Where has the Expertise Gone?

The glut of information has made all of us experts in virtually everything.

As Tom Nicols said, “I am (or at least think I am) an expert. Not on everything, but in a particular area of human knowledge, specifically social science and public policy. When I say something on those subjects, I expect that my opinion holds more weight than that of most other people.

I never thought those were particularly controversial statements.”

With the glut of information available at the touch of a button (or the swipe of a finger), everyone has access to the same information. Google, Wikipedia, Blogs and on and on. We live in an age of information abundance. The information that is available is unimaginable and is increasing at an exponential rate. Having information does not make you an expert. Having an opinion does not make you an expert.

Gaining expertise takes time. In The Cambridge handbook of Expertise and Expert Performance, Ericsson estimates that it takes about 10,000 hours of studying and doing something to become an expert. It isn’t just the time element that makes you an expert, there are other elements as well.

In addition to the time it takes, Ericsson tells us that another aspect of expertise is the “…seek(ing) out particular kinds of experiences, that is, deliberate practice”. Starkes notes that deliberate practice is one of the primary predictors of the attainment of expertise.

I paraphrase Nicols statement for myself. “I am (or at least think I am) an expert. Not on everything, but in a particular area of human knowledge, specifically The Science of Learning and how that applies to formal learning settings. When I say something on those subjects, I expect that my opinion holds more weight than that of most other people.

I never thought those were particularly controversial statements.”

I know from experience that I am dead wrong when it comes to The Science of Learning. There are many teachers who read what I write and say to themselves, “I need to change what I do and apply The Science of Learning to my teaching.” There are many more who say, “Interesting. I should think about using a tip or two from Jesse to see if it makes a difference.” By far, the greatest number of teachers will say, “I teach all the time. I know as much about teaching as anyone else and nobody is going to tell me that what I am doing is not superb!”

Where has the expertise gone?

Everyone in a democratic society has a right to vote. In today’s world, that means that everyone has a right to an opinion about social issues. Because of the access to information and the Googlization of our society, the right to vote and the social opinions that accompany that right means that everyone has a right to be heard. Not only that, but every opinion carries the same weight – there is no recognition of expertise. People drive cars every day, and that makes them an expert on cars. Watching videos suddenly enables anyone to become an expert at directing films that are uploaded to YouTube. Millennials (or Gen X, Y, or Z or whatever they will be called next year) come into classes already knowing that their opinion on the subject that is being taught is as valid as the teachers, and too many of them will argue that opinion, with their peers looking on and applauding. Everyone has an opinion and every opinion is as valid as anyone else’s.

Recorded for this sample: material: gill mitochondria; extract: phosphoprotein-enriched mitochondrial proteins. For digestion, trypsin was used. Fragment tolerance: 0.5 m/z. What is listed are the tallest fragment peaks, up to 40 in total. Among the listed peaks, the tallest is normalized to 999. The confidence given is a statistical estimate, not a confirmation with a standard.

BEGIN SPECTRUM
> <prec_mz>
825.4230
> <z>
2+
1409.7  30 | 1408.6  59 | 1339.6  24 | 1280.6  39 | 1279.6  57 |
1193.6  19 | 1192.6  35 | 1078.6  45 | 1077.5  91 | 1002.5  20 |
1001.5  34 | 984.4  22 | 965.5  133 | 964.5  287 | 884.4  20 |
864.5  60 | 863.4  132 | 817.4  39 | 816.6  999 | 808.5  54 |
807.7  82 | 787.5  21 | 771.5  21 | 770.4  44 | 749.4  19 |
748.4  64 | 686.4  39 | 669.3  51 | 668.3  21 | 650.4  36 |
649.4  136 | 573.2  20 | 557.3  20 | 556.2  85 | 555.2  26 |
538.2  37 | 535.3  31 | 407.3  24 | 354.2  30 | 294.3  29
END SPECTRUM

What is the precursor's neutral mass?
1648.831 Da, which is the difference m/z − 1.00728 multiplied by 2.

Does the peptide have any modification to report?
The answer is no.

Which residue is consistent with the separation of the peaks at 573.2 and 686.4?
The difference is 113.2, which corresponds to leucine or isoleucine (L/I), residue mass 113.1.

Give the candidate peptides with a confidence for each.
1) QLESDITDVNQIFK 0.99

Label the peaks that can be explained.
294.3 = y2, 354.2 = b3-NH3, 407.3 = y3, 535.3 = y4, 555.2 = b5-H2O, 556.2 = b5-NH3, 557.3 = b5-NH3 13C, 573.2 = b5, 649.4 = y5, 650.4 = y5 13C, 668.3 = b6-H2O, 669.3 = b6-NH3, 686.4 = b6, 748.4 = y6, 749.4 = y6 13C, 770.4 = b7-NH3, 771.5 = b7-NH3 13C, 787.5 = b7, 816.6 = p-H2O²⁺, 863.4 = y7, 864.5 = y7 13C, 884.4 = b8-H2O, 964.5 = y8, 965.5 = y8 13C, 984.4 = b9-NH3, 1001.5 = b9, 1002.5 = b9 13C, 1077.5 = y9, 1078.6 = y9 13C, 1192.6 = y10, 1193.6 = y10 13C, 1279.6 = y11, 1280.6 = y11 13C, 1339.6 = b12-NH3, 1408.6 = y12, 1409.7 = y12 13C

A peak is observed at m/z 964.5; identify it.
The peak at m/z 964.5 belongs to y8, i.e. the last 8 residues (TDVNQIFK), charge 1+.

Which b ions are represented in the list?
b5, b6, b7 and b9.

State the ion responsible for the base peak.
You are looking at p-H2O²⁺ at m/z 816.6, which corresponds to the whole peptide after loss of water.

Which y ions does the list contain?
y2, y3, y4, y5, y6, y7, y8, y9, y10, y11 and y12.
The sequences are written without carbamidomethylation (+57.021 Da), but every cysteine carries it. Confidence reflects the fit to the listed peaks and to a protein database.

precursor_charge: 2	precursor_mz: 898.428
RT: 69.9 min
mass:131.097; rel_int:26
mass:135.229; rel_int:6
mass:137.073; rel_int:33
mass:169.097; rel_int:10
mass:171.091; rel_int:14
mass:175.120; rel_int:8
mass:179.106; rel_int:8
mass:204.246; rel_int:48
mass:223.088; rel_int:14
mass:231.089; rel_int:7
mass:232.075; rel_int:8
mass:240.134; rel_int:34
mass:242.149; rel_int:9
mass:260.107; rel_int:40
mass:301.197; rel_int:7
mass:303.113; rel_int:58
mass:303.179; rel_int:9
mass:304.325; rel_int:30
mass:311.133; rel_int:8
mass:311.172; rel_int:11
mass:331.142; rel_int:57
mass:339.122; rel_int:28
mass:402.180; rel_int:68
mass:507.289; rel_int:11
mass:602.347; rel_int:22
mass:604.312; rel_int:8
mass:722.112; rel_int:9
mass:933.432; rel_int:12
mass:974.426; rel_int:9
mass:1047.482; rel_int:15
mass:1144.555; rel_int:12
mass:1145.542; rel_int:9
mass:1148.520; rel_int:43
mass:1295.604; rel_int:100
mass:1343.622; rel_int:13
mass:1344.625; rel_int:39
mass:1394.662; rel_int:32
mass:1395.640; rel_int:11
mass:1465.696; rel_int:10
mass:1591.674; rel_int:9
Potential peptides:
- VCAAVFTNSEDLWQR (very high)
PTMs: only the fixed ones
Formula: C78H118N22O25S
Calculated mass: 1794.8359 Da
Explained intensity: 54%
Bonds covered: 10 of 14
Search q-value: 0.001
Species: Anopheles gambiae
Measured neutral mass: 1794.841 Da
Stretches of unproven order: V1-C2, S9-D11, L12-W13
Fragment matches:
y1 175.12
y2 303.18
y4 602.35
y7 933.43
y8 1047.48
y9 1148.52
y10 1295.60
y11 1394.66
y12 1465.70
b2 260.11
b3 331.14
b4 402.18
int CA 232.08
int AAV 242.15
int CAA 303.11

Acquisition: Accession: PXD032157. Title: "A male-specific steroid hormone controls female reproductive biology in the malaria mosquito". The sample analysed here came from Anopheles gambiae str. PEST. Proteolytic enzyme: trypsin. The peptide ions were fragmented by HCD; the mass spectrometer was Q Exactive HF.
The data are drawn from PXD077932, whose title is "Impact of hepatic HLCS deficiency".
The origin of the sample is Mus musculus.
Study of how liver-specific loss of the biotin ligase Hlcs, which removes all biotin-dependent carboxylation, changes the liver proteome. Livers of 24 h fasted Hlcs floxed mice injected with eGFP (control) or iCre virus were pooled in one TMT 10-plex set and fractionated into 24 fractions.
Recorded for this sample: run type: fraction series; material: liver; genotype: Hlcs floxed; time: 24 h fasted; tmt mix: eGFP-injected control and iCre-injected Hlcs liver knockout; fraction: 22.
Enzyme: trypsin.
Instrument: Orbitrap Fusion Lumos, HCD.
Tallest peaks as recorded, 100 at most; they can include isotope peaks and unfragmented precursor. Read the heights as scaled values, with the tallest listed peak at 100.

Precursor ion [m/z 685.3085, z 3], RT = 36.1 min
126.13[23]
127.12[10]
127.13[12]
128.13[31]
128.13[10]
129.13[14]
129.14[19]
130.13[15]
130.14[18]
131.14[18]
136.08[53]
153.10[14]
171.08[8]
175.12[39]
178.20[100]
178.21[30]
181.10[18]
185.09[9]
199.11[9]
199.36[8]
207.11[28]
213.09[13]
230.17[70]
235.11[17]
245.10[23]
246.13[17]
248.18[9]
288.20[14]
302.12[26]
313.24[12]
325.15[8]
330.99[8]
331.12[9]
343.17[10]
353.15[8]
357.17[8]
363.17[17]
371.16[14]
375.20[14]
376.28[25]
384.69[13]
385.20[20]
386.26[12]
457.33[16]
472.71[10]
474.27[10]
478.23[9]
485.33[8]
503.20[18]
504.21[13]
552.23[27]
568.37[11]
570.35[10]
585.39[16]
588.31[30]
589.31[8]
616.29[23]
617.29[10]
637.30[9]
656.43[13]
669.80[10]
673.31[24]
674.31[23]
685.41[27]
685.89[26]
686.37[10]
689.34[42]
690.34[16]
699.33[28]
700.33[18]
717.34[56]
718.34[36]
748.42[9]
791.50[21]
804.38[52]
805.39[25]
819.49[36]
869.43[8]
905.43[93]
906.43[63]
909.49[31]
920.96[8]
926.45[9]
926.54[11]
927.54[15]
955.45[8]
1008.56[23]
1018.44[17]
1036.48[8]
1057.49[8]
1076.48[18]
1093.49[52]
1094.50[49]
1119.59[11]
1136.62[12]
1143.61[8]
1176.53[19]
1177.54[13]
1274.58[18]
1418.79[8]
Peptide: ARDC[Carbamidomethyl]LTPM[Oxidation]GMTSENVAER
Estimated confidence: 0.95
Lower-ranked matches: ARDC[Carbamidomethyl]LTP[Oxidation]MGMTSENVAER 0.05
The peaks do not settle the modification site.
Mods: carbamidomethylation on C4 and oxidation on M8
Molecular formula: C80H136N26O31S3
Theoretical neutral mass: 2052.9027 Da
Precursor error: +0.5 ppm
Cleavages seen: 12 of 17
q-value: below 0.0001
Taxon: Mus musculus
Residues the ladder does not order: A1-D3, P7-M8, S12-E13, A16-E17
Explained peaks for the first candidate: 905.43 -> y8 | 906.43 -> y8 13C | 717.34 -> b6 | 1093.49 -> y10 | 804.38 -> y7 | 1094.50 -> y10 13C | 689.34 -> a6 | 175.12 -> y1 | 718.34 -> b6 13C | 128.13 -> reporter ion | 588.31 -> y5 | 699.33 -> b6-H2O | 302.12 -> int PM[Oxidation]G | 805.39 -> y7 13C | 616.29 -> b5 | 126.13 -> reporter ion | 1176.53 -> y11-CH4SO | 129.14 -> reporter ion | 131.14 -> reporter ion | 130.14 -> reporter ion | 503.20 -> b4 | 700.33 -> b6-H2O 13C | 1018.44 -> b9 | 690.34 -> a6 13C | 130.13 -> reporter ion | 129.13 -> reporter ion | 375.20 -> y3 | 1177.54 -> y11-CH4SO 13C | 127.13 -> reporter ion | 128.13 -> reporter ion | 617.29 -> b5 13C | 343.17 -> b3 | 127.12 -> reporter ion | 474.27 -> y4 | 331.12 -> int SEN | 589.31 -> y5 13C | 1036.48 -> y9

I find it incredible that within institutions where expertise is gained through rigorous study over long periods of time, where we genuinely regard each other as experts in a particular field, and where expertise is generally respected, applauded, recognized, and rewarded, that my expertise in The Science of Learning is demeaned and dismissed by so many. Just because someone teaches, that does not make them an expert in how people learn. Just because someone teaches, that does not make them an expert in how to apply The Science of Learning to his or her teaching. Dismissing The Science of Learning as irrelevant is saying that you know all that there is to know about the best way to teach in spite of the evidence.

According to Bok, fewer than 5% of professors/lectures etc. engage in even a minimal amount of continued professional development when it comes to teaching. And yet, expertise in how people learn is dismissed when it doesn’t align itself with teachers’ opinions about teaching.

Luckily for some, I have been working at disseminating a lot of information about The Science of Learning over the past few months. In the age of the internet, and through the example given to us by the uneducated, we all know that having access to information makes us experts. Are we any different from anyone else?

For the few who actually recognize that the availability of information is not enough and that something that can be gained through interaction with an expert.

Or, are you among the masses of people in the world who has an opinion that is as valid and carries the same amount of weight as someone who has made a lifetime of studying something?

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